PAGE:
Court: Smell of alcohol adequate for DWI license suspension

Court: Smell of alcohol adequate for DWI license suspension

Defense attorneys in the state of Maryland say that a new ruling could jeopardize due process for motorists accused of drunk driving. The uproar has come after a decision handed down by the Maryland Court of Appeals that will allow officers to suspend a driver’s license if they smell alcohol. This change could have important implications for DWI cases throughout the state, as officers have now been granted a significant amount of power to punish drivers without analyzing their blood alcohol content and other important indicators of intoxication.

The ruling was handed down in connection with a 2011 traffic stop, in which an Eastern Shore man was stopped by a law enforcement officer for a traffic violation. When the officer spoke to the defendant, he noted that he smelled the odor of an alcoholic beverage. The driver refused to submit to a field sobriety test.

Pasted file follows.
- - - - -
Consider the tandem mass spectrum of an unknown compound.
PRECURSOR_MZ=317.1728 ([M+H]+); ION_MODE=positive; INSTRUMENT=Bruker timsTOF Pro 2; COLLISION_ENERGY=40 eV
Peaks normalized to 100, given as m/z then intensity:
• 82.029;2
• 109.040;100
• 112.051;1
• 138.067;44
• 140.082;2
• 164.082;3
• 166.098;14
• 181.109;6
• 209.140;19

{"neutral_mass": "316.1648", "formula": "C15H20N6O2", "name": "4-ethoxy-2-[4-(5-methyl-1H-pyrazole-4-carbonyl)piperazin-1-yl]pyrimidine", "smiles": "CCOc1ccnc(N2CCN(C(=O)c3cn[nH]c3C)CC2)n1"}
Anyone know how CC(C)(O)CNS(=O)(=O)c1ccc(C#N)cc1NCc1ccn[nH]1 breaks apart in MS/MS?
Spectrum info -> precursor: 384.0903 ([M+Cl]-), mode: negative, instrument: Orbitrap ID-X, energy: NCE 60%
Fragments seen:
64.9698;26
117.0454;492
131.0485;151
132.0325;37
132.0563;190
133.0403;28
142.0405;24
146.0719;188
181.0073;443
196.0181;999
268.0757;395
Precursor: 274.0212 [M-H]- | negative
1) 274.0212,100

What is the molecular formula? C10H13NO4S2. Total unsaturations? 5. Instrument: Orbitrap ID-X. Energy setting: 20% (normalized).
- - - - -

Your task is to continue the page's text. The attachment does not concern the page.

Now, the court has ruled that Maryland DWI defendants may have their licenses suspended for 120 days simply because an officer accuses them of smelling like alcohol. Defense attorneys in the state argue that this provision assumes that the driver is guilty and contradicts traditional legal protection. The smell of alcohol alone should not be considered adequate evidence to support a license suspension and associated penalties, according to those attorneys. Ultimately, it should be illegal to be intoxicated behind the wheel, not to simply smell like alcohol – after all, someone could have spilled their drink on a driver’s clothes, causing a noticeable odor.

Representatives from the state, however, argue that officers are trained to identify intoxicated victims, learning important physical and verbal attributes that indicate impairment.

Maryland drivers who are facing license suspension because they simply smelled of alcohol may benefit from the assistance of a qualified criminal attorney. These professionals can help defendants learn more about their legal rights under the new ruling.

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